Please do not hesitate to contact us if we can help in any way in broadening access to your scholarship.

  1. The eight Harvard schools with open-access policies (with the date of policy enactment) are:  ↩

4 Responses to “Open letter on the White House public access directive”

  1. Stevan Harnad Says:


    The new US OATP Presidential Directive requiring the largest US funding agencies to mandate OA within 12 months of publication is a wonderful step forward for the entire planet.

    Here are some crucial implementational details that will maximize the mandates’ effectiveness.

    (1) Specify that the deposit of each article must be in an institutional repository (so the universities and research institutions can monitor and ensure compliance as well as adopt mandates of their own).

    (2) Specify that the deposit must be done immediately upon publication.

    (3) Urge (but do not require) authors to make the immediate-deposit immediately-OA.

    (4) Urge (but do not require) authors to reserve the right to make their papers immediately-OA (and other re-use rights) in their contracts with their publishers (as in the Harvard-style mandates).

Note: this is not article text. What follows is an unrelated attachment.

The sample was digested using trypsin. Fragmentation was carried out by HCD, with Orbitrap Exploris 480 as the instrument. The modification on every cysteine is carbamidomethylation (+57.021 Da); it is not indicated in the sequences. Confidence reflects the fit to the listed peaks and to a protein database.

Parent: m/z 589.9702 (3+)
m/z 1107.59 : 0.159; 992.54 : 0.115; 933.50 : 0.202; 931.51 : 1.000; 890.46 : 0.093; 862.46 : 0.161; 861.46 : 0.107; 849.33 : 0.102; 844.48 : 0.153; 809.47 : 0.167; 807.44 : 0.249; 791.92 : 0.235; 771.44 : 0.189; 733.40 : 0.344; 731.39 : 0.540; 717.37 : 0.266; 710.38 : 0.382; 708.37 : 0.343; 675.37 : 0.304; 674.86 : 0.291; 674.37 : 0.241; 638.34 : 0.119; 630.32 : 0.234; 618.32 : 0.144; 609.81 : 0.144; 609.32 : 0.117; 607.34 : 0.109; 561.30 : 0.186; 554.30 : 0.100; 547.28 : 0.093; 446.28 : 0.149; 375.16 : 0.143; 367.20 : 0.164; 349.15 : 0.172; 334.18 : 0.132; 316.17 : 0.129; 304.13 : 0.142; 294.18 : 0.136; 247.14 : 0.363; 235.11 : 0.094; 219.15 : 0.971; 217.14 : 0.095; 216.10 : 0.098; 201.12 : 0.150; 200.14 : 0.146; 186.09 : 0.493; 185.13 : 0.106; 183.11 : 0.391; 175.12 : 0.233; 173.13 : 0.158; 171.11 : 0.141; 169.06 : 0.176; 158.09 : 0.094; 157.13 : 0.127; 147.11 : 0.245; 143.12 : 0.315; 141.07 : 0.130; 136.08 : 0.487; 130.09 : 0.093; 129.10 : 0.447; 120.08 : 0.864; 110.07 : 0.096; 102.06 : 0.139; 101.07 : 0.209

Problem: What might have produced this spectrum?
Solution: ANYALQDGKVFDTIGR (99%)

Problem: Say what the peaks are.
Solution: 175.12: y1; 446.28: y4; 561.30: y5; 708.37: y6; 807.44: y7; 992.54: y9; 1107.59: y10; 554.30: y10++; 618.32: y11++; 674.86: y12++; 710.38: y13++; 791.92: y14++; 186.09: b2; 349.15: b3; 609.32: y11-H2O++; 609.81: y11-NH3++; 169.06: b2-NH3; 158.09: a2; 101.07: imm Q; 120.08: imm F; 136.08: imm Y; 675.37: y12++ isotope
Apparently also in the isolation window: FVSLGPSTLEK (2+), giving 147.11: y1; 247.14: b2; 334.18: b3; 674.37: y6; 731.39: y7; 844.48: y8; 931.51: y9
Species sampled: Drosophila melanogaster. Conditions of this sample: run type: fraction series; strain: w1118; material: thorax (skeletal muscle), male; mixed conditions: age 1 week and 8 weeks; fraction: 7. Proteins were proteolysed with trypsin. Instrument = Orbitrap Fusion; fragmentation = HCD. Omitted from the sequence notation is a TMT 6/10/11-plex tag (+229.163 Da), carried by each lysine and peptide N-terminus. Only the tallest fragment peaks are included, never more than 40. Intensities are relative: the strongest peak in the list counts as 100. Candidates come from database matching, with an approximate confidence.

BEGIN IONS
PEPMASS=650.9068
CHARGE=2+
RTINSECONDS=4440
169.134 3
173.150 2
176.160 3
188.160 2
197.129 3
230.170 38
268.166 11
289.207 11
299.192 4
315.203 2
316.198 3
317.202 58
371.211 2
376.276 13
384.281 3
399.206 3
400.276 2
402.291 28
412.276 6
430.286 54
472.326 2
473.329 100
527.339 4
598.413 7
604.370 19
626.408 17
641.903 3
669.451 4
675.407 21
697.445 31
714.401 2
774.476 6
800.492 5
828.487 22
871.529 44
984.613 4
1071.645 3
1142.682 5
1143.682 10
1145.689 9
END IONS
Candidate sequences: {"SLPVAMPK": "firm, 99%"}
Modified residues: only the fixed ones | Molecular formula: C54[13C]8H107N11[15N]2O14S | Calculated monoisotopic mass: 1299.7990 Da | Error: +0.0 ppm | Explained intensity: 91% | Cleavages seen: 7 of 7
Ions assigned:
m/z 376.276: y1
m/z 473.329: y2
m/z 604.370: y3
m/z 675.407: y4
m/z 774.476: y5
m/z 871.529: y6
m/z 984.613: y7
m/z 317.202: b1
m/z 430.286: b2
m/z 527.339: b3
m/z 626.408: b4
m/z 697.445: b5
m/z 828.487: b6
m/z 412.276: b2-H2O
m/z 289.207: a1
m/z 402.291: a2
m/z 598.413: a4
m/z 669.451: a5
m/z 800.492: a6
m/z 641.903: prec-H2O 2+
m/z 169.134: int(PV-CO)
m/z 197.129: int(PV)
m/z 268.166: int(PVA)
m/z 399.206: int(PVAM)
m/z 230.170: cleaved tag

(5) Shorten, or, better, do not mention allowable OA embargoes at all (so as not to encourage publishers to adopt them).

    (6) Implement the repositories’ automated “email eprint request” Button (for embargoed [non-OA] deposits).

    (7) Designate repository deposit as the sole mechanism for submitting publications for performance review, research assessment, grant application, or grant renewal.

    (8) Implement rich usage and citation metrics in the institutional repositories as incentive for compliance.

    If this is all done universally, universal OA will soon be upon us — and a global transition to affordable, sustainable Fair-Gold OA (instead of today’s premature, double-paid Fool’s-Gold), plus as much CC-BY as users need and authors wish to provide — will not be far behind.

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  3. Bhavya @ Flower Aura Says:

    This is good news indeed.

    Here in India, a similar reform (Right to Information) was introduced after much public debate and intellectual intervention.

    Though Right to Information (RTI) does not talk about access to info regarding the spending and potential results of the spending in areas spanning science and technology, it saw close to 45 litigations in lower courts challenging the money spent by Central Drug Research Institute (CDRI) on 4 research studies initiated by them a decade ago. The government stand on it was that it might be against national interest if areas of spending were bought out in public domain but the courts saw merit in the litigation and ordered the government to come out clean.

    It can only be a win-win, everywhere!

  4. James Porton Says:

    This is great to hear!! I remember telling a colleague the other day on how easy it was to find some NIH info for a project we were working on. Good to hear that it’s being adopted in other areas!
    Thanks to FASTR we can get our information faster now :)